By Chloe Guo Yitian (21SO3D), Girls’ Captain and Chai Jiacheng (21SO7B), Boys’ Captain
Humans have been running throughout history. The first hunter-gatherers ran after their prey. The first Olympics held in Ancient Greece had running as its only sport. Running is essentially the most fundamental of all sports. People from all walks of life run—for leisure, for fitness or competitively.
At Raffles Institution Cross Country (RIXC), we fall into the last category, which, frankly, isn’t everyone’s cup of tea. We endure gruelling trainings three times a week, which can involve sprinting to meet target timings till our lungs feel like bursting, wrangling kilometres along the one-wrong-step-and-your-ankle’s-gone Macritchie terrain, or running laps around a ~250m small field for 60 minutes or more when COVID-19 prevented us from training outside of school. We do this all while braving the heat of the Singapore sun (those singlet tan lines aren’t going away anytime soon!). Is it painful? Yes. Is it boring? Sometimes— *cough* 250m field *cough*. Is running all we do for training? Pretty much, with the addition of some exercises. Hmm, perhaps the first sentence of this paragraph is a little bit of an understatement—there is, after all, a quote that goes: “Running is a mental sport—and we’re all insane”.
There is, however, a method to our madness. Cross country is more than just a CCA. It’s almost like a lifestyle. You could dread your workouts for days prior to training but finishing a hard workout is utterly satisfying. Not only will you feel an immense sense of satisfaction knowing you pulled through absolute hell during those 20 to 30 minutes of intervals, you will also get the rare chance to appreciate how good plain water actually tastes. And a blast of endorphins too! Although sometimes you don’t feel it and just crash when you get home. At the end of the day, you realise that tough runs don’t last, but tough runners do.
We put in a lot of training outside of CCA time, too. Occasionally, we would have gym sessions and easy run sessions on Thursdays too, but these would be much more relaxed and fun because there would be no target timings to stress about. Moreover, because running takes such a huge toll on our energy levels, we have to learn to manage our time effectively so that we can sleep more to recover from our gruelling training sessions. Cross Country is a very tiring sport, and requires a whole lot of commitment.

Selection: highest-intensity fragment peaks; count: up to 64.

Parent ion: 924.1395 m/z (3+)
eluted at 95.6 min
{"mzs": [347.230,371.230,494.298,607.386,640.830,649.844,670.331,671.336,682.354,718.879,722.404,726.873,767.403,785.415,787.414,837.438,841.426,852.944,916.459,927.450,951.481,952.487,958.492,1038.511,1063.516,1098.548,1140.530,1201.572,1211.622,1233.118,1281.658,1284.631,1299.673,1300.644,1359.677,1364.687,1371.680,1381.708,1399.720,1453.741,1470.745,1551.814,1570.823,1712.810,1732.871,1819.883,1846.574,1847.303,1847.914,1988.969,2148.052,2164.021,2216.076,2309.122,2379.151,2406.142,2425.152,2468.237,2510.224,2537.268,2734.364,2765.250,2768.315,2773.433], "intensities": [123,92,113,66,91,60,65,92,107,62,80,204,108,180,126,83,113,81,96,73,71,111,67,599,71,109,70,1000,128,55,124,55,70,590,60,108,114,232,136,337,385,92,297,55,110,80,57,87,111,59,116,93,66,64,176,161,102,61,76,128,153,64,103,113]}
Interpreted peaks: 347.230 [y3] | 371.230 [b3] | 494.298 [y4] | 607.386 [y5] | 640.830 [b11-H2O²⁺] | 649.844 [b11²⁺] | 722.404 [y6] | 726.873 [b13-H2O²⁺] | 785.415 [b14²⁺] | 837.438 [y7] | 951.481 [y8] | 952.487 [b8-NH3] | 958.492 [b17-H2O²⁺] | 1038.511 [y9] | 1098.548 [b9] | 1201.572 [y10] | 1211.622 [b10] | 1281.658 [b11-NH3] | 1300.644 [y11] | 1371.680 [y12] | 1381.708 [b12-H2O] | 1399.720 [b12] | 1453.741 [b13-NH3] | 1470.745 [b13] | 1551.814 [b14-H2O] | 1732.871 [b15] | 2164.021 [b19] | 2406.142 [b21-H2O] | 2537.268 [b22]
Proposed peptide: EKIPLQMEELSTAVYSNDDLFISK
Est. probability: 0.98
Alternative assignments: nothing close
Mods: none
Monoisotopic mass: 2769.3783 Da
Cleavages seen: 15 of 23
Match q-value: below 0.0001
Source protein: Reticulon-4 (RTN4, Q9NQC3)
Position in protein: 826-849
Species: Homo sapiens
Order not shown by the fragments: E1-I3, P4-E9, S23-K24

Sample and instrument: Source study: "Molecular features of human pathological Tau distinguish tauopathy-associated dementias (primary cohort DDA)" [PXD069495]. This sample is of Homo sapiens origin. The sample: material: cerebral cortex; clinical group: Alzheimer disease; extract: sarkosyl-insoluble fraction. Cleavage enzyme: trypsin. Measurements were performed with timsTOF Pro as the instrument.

But let’s not forget that the best part of all is the camaraderie we build as a team. The memories we’ve made pulling each other through the toughest of workouts and the conversations punctuated by tired breaths during cool down runs will stay with us for a long time to come. Our teachers-in-charge, Ms June Tan, Mr Teo Hui Koon, Ms Esther Lee, and our coach, Mr Lim Kien Mau, are our pillars of support and guidance. Running may be an individual sport, but we wouldn’t be able to do it without the support of our tight-knit RIXC family of both the teachers and students.
So, if you have a passion for pounding the pavement and working your bum off, we’ll welcome you to the team with open arms. Just a warning though, it’s gonna be a tough ride, so make sure you’re ready to take up the challenge. Trainings are on Monday and Wednesday afternoons in school and on Saturday mornings at either Macritchie or Bedok Reservoir (that is, if the COVID-19 situation permits us to train at out-of-school venues. If not, the aforementioned 250m field it is!).
Cross country is definitely not an easy sport. It requires grit, sacrifice and a high endurance threshold. But should you choose to join us, you will walk out of RI two years later a stronger, more resilient version of yourself. And who wouldn’t want that?